St. Patrick’s Cathedral
Architect: Murphy Burnham & Buttrick Architects
Location: New York City, New York
AIA awards Murphy Burnham & Buttrick Architects’ St. Patrick’s Cathedral Conservation as a recipient of the 2016 Institute Honor Awards for Architecture.
Since 1853, St. Patrick's Cathedral has stood as a soaring icon of the spiritual life of New Yorkers. Despite careful regular maintenance, by the early 21st century, this landmark Catholic cathedral in midtown Manhattan was in need of revitalization. Stone and plaster failure and deterioration of the stained glass were considerable.
A renovation launched in 2005 touched every building surface, from the top of its 330-foot spires to the bottom, inside and out. At the same time, innovative mechanical and life-safety systems were installed, with minimal intrusion on the splendid visual pleasures of the cathedral.
"An extraordinary restoration; really incredible technology and the coordination during construction was remarkable." ~ Jury comment
The work was minutely detailed, including a forensic analysis to determine the precise specifications that the original architect, James Renwick, Jr., made for interior paint and exterior stone mortar. More than 30,000 individual repairs were made, and the team used a tablet-based software program that allowed for real-time tracking of the work, directly from the scaffolding. The project included cleaning the exterior stone, a type of marble quarried in the region around Manhattan at the time of construction, with a micro-abrasive technology of low-pressure water, air and crushed glass, and where there was more tenacious staining from the copper accessories such as downspouts, with a clay poultice that draws impurities off the stone.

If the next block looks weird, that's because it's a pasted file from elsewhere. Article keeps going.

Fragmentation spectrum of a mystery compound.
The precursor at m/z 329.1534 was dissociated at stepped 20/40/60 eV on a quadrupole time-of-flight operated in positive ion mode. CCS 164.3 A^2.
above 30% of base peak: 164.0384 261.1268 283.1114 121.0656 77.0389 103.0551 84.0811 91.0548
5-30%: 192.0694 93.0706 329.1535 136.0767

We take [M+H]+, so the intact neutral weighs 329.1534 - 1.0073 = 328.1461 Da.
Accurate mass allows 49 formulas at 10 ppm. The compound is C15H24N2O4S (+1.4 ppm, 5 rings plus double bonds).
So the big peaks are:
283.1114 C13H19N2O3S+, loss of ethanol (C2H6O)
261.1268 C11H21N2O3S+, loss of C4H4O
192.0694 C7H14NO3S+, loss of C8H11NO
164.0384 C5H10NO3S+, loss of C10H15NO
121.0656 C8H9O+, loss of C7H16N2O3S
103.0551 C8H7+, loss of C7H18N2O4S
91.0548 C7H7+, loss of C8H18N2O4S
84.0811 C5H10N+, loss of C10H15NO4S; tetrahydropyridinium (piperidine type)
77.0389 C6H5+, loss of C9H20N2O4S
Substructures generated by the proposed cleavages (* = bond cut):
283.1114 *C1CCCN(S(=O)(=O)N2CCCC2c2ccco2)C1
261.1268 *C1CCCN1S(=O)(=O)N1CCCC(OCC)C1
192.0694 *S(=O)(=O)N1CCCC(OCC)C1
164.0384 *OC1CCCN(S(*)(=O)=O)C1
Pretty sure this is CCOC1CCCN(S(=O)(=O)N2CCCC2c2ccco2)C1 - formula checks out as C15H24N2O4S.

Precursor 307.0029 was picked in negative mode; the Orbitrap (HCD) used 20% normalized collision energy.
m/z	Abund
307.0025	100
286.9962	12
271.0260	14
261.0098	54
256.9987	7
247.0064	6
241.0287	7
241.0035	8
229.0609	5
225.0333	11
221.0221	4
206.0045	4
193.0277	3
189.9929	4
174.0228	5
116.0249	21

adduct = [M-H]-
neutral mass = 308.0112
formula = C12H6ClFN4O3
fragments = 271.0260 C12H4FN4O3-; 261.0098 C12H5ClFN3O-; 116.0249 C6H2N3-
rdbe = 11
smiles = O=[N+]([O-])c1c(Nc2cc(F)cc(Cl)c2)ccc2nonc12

Meanwhile, the potential for future damage was reduced by such strategies as the choice of a mist-style fire suppression system. In the event of a fire in the attic of the church's nave, it will require just one-tenth the water to suppress the fire that a conventional sprinkler system will use. Effectively, it will protect both lives and the historic building.
Carrying the building forward was an integral part of the overhaul. A key element of that aspect was installation of a new closed-loop geothermal system that will rely on below-ground temperatures to displace 240 tons of air conditioning power and participate in winter heating as well. These elements will ensure that parishioners will be comfortable—or perhaps more comfortable than ever before—for the next century of services in an iconic landmark.